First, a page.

The above pictures are some of my latest designs that are in the process of being tech edited or are ready for release. Reversible cowls which can be single or double, a top down tee-jumper and a wrap. I have just finished a shawl using very local yarn and have a garter stitch scarf/shawl thing on the go.
I think my crochet hooks think I've abandoned them in recent months. Despite there being the Hope Crochet Along I've ashamedly not crocheted a great deal since recreating the purple and pink version. Knitting has somewhat taken over. The confidence that the tech editing course I completed together with the designers three day input from Carol Ibbetson at Cool Wool Designs has been enormous. I actually understand the way a pattern goes together, how stitches, decreases and increases all create the shape. If you are a knitter I would thoroughly recommend completing Carol's Introduction to Tech Editing with the Designers VIP add on. It's just a week of hourly inputs which are recorded so you can watch them at your leisure. Just that week will give you so much useful information.
Here's a link to Carol's website: https://www.coolwool.net/workshops
Right, promotion aside I've been using my skills to play with yarn. I went to Fibre Quest near Bristol in April and oh wow was it amazing. Organised by the same people that do Stitch Fest here in Devon (https://www.stitchfest.co.uk/) it was on a farm with exhibitors and stalls from handspun, hand dyed British wool producers. I (slightly) overspent but have got lots of beautiful colours, a lot of which is really quite local which I love. My thoughts are if you are buying wool, and I mean 100% wools, that buying local or at least buying British (or whatever your country is) supports the wool industry in a more direct way. As a farmers daughter I knew 30 years ago that wool prices for the farmer were diminishing, now they are a complete joke with the farmer paying to have his sheep sheered for welfare reasons rather than making anything from the fleece. By buying wool locally produced you are at least supporting that chain in the hope that the price of the fleece will increase because the demand is there. Long gone are the days that wool is itchy and irritable to the skin, it is now processed so that it is soft and washes amazingly well without all the aftercare that you would traditionally think. Although, that might just be my mentality of chucking it in the washing machine on a wool wash and hoping for the best, its not failed me, yet.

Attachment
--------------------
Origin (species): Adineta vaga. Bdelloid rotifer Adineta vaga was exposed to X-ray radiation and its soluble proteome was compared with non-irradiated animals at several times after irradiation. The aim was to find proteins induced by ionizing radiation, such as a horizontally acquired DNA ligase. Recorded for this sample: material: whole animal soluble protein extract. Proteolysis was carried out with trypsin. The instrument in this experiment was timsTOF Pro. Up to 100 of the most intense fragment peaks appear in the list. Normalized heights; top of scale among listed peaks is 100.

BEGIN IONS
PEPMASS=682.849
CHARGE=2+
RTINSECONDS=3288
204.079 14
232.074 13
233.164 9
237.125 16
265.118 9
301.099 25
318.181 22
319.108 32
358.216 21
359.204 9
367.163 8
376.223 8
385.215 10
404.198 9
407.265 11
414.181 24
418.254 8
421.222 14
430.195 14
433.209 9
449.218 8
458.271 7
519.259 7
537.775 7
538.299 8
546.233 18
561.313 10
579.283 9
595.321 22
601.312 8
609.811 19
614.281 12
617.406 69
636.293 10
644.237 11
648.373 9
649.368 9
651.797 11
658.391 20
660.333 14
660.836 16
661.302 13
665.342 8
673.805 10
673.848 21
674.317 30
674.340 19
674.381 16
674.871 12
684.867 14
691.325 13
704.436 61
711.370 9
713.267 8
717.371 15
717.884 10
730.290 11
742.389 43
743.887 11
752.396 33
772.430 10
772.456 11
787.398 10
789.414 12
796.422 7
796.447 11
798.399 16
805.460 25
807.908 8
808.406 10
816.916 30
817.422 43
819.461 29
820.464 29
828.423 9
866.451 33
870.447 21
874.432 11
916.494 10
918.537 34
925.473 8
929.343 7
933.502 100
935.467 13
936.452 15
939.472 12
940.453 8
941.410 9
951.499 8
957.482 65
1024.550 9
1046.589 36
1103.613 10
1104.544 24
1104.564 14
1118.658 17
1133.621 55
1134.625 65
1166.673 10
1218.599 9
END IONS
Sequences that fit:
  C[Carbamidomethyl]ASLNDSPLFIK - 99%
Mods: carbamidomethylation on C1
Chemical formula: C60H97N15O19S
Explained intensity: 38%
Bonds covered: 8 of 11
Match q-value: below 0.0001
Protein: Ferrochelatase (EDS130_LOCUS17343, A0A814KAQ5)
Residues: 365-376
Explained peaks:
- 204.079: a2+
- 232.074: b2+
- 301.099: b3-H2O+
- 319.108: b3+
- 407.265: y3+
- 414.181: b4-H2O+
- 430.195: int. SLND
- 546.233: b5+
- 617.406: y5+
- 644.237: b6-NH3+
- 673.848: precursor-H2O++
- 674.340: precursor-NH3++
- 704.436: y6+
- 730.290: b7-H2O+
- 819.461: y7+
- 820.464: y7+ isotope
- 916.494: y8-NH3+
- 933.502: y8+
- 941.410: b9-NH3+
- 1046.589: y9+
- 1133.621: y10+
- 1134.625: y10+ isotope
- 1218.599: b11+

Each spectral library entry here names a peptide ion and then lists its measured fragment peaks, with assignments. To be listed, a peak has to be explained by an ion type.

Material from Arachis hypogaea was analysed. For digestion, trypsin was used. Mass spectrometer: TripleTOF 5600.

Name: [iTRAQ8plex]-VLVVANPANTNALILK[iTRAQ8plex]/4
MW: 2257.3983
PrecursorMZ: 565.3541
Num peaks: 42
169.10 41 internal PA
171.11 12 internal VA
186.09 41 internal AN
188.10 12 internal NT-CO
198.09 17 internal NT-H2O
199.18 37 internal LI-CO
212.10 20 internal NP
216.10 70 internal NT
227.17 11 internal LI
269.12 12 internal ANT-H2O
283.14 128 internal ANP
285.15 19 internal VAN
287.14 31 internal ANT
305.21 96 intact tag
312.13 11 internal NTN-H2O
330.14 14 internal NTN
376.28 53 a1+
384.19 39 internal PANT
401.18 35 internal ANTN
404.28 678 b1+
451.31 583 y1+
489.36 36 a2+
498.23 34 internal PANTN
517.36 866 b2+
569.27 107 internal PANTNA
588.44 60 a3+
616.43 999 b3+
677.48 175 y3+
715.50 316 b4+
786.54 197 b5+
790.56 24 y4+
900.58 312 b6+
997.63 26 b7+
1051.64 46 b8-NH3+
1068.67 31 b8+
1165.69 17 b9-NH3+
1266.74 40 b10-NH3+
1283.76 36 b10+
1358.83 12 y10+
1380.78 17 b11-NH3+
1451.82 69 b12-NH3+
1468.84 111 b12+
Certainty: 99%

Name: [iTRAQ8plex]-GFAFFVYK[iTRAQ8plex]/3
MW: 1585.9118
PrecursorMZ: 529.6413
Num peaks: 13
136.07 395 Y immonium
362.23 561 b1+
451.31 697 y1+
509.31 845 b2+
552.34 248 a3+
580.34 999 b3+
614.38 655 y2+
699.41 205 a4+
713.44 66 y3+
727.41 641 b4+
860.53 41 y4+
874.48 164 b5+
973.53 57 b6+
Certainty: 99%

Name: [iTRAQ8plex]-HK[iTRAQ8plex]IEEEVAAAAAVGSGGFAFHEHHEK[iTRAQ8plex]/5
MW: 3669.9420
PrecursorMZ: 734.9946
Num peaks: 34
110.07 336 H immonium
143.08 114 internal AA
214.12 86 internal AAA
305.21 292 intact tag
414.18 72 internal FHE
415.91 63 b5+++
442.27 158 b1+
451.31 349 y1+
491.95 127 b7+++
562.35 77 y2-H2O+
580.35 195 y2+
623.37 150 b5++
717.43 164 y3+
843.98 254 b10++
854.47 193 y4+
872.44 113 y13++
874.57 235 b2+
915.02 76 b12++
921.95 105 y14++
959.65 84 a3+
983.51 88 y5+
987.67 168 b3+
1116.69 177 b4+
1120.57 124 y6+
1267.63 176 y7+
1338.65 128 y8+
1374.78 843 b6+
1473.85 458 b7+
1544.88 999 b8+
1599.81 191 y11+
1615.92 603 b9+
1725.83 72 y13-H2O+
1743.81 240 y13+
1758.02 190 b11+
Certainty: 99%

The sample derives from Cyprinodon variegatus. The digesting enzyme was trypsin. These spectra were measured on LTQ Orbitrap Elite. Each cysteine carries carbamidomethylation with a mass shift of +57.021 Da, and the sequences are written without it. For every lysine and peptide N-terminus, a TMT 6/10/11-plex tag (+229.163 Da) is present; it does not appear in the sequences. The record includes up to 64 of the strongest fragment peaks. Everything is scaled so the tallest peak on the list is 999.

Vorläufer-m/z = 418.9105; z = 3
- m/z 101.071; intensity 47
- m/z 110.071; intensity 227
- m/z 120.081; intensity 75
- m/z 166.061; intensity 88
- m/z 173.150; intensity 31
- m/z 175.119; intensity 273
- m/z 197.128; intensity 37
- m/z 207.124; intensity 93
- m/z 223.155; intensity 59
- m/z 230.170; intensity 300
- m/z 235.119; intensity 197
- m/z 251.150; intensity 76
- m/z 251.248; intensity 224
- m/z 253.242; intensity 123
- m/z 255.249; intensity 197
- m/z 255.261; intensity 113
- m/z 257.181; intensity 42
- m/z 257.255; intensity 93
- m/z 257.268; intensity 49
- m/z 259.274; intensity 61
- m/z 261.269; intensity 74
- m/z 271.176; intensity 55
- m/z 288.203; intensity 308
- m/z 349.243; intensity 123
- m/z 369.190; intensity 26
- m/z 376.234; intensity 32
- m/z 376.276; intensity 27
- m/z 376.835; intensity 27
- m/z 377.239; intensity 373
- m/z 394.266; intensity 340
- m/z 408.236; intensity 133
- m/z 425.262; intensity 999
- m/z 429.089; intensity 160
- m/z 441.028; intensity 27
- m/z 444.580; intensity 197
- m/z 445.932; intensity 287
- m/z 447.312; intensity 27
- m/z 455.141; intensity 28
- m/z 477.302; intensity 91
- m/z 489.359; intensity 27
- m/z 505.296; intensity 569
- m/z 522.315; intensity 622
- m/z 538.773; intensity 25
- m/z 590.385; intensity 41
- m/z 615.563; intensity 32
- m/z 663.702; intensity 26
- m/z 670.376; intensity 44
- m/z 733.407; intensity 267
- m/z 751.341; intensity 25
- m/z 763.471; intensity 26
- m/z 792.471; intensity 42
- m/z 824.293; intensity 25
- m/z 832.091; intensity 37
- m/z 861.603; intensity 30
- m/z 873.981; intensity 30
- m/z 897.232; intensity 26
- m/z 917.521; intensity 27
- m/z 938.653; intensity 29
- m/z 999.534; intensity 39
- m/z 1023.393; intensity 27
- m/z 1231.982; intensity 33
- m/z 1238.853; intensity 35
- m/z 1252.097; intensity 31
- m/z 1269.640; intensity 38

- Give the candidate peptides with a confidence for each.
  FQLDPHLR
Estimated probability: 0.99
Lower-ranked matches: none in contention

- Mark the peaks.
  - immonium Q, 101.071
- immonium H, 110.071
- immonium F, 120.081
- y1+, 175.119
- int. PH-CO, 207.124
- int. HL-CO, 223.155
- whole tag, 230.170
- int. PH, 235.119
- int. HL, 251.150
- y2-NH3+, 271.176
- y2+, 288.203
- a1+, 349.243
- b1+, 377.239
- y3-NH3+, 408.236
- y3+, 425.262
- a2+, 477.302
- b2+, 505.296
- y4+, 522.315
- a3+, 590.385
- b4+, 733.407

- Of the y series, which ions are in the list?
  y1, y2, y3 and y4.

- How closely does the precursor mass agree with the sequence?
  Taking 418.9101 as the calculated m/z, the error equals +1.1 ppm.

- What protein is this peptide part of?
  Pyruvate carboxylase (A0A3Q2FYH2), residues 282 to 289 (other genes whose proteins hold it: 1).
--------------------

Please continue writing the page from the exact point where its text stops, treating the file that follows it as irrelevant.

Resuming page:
Here are some of the yarns I bought with links to the producers:
Left to Right:
Wivey Weaver Yarn Alchemy https://www.wiveyweaveryarnalchemy.com/
Gullrock Fibres https://gullrockfibres.com/
Bluebell Yarns https://www.bluebellyarns.co.uk/
It's well worth searching up what yarn producers you have locally, you'll be surprised who is working away in their kitchen or garden shed creating beautiful yarns. There is nothing like squishing yarn and seeing their colours for your self.
Anyway, getting back to Fibre Quest I did two workshops, weaving and spinning. Both something I've wanted to have a go at and both confirming that whilst it was fun to do I really don't have time, or space, to do either. I really have a new appreciation of the woven fabric and of hand spun. Spinning is like patting your head and rubbing your tummy at the same time whilst keeping control of the fleece you're feeding in. Needless to say my attempt is a mixture of super chunky and double knit but I am very proud of it and grateful that I had the chance to give it a go.